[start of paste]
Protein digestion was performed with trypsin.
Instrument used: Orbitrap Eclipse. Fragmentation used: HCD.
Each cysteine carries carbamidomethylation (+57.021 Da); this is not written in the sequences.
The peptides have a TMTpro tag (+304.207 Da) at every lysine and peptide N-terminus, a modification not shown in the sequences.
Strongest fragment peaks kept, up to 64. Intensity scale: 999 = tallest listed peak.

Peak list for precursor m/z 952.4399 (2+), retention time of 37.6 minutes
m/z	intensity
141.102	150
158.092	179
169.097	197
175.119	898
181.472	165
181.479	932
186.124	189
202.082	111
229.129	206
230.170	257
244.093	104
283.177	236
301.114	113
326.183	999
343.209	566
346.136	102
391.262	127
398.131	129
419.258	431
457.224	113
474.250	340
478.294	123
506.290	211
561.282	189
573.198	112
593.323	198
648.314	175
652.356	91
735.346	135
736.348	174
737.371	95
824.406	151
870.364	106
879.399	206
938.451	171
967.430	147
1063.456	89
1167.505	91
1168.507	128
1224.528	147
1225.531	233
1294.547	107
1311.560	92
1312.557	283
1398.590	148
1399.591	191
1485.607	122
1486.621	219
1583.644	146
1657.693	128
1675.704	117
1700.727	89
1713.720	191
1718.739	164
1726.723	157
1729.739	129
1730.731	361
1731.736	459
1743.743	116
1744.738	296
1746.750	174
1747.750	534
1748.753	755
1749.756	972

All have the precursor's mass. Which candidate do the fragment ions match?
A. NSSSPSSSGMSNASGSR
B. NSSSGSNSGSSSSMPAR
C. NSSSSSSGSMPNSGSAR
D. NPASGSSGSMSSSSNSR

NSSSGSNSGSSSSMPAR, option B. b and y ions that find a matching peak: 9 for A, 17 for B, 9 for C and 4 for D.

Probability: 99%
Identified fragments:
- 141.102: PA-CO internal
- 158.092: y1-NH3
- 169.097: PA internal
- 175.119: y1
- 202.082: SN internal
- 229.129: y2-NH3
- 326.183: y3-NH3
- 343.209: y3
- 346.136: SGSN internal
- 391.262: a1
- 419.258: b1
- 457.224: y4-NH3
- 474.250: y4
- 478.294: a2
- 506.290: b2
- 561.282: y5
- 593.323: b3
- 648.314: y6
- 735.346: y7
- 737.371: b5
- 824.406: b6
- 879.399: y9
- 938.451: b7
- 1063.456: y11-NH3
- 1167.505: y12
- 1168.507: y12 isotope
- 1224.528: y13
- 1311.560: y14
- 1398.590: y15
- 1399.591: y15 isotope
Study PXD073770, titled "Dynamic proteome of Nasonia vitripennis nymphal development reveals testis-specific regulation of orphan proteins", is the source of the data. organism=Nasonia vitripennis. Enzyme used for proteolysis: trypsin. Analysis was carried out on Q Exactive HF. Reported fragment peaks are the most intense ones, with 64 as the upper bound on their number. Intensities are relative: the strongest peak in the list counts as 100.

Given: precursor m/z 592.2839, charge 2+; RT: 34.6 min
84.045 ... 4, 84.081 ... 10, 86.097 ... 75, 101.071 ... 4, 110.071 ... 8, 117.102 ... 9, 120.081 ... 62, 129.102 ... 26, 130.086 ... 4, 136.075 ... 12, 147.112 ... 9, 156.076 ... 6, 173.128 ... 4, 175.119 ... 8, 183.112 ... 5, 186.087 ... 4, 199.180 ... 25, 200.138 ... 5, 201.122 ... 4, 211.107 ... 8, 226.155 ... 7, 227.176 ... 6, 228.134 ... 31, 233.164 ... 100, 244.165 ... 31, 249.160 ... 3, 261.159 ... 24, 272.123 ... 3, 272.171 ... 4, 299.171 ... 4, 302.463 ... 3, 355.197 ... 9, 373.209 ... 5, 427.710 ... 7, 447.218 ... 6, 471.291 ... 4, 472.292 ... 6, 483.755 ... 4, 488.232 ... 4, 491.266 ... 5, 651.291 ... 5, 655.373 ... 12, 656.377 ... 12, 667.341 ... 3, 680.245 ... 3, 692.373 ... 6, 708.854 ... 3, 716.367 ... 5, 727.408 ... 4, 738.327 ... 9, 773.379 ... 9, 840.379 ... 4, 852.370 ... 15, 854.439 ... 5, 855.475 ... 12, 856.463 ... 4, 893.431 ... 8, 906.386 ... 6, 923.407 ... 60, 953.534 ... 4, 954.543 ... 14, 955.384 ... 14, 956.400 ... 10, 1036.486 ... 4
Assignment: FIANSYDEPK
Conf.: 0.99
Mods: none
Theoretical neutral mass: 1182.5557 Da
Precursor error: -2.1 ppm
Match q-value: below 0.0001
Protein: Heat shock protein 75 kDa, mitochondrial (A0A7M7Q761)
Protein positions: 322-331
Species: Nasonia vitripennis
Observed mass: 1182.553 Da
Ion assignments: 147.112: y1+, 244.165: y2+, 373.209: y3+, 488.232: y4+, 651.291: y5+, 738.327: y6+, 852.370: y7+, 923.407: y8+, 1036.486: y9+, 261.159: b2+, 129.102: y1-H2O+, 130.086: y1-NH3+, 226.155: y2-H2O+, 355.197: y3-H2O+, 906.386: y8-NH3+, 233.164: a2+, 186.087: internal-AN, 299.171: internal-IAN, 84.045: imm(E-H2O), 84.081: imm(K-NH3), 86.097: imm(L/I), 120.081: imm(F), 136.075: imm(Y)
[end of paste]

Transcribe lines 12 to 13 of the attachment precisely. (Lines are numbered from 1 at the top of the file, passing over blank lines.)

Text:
181.472	165
181.479	932